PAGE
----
It is for this reason that we tried to understand media lifestyles by teaming up with Video Research and using its MCR/ex research database with data for about 50 daily activities and media usage, inside and outside the home.

Research participants selected which of the database items described what they did every 15 minutes of the day over a week.

For all participants in the MCR/ex research, the chart below shows their behavior: whether they were at home at specific times between 5:00 a.m. to the early morning hours of the next day, starting from the first day of data collection (Monday).

The Y axis indicates the ratio of participants involved in specific activities. One can see, for example, that the ratio of people watching TV at home rises from the time they wake up, while the use of mobile devices outside the home jumps at around noon. And in the evenings, activities such as watching TV and using mobile devices and PCs at home pick up starting around 7:00 p.m. and peak at around 10:00 p.m.

Chart 2. Participants’ Behavior over 24 Hours on a Monday
(all participants aged 12 to 69 over 24 hours from 5:00 a.m. on Monday)

From the chart below, it can be seen that the data for all participants over a week (Monday through Sunday) indicates that the patterns of media use are repeated daily.

Meanwhile, on Saturdays and Sundays, we can see that, during the day, the percentage of people at home is comparatively higher, and media tend to be used there throughout the day.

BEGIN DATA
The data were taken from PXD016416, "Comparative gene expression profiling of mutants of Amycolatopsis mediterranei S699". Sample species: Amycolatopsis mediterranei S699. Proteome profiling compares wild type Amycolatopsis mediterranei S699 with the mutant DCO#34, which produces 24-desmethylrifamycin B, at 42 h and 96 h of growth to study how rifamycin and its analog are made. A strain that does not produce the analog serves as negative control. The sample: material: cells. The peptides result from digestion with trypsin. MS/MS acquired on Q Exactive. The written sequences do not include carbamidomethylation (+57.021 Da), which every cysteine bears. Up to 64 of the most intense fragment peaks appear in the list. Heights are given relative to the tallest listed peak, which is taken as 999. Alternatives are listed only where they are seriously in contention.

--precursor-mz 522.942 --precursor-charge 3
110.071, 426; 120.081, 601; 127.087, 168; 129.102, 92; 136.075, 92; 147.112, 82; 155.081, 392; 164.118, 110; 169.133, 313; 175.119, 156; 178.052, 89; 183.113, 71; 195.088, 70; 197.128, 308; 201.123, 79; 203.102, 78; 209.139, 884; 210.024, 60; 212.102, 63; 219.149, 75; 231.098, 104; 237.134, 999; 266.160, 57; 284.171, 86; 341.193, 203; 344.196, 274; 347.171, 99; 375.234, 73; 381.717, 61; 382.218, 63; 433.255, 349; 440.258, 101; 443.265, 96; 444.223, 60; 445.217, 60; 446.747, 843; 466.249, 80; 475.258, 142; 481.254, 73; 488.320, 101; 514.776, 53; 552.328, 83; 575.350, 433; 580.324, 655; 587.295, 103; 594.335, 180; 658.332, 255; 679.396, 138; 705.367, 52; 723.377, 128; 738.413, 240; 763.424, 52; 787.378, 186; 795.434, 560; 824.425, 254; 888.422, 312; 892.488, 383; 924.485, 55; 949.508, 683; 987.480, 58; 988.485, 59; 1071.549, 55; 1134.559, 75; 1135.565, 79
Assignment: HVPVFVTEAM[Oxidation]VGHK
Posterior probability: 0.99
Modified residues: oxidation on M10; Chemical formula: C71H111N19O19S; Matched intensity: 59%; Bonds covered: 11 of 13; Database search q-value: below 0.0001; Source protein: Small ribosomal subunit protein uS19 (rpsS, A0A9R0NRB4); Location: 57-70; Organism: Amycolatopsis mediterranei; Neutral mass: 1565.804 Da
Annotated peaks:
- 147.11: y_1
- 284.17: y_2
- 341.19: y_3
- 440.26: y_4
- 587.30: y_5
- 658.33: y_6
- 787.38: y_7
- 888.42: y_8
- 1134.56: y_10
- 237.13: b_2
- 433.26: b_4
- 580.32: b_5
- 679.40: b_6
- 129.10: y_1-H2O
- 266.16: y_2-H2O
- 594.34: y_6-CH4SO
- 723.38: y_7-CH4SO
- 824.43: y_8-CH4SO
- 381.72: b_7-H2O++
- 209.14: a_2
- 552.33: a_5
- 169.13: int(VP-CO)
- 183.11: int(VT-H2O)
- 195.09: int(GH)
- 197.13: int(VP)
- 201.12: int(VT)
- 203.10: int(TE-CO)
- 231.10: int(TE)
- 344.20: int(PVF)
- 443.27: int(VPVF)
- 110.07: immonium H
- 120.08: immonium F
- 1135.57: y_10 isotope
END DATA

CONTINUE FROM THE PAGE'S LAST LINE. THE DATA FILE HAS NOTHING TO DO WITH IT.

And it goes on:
Chart 3. Participants’ Activities over One Week
(all participants aged 12 to 69 over one week from Monday to Sunday)

The cumulative data enabled us to identify the media lifestyles of the research participants and, based on their behavior, to determine how many had the same lifestyles.

A statistical method uncovering media lifestyles

With the participants recording their daily activities and media use every 15 minutes around the clock over seven days, we had 672 time points per person. We thus needed both a way of calculating the degree of similarity among the 4,971 participants, and a way of dividing them statistically into categories.

After searching through our resources, we decided to use social sequence analysis. This is derived from the 1980s method used to analyze the DNA structures of genes. It was later applied to analyzing events and changing circumstances of large groups of people, hence the method’s name.

We looked for studies conducted abroad, but could find none that had applied social sequence analysis to media use on a scale of some 672 time points per person. Nor could we find much research that had used this method in Japan.

This meant we did not know what results to expect until we actually tried using the method. Given it had been used for genes, we were certain it could handle our sample, and so went ahead and tried out the analysis, expecting it to yield sound results.

By looking at people from the standpoint of the groups and styles with which they most identify, and the number of people who have similar styles, I hope we shall be able to produce a comprehensive picture of Japan’s contemporary media culture.


Akira Miwa / Research Director / Media Business Innovation Department / Dentsu Media Innovation Lab

Akira Miwa

Research Director
Media Business Innovation Department
Dentsu Media Innovation Lab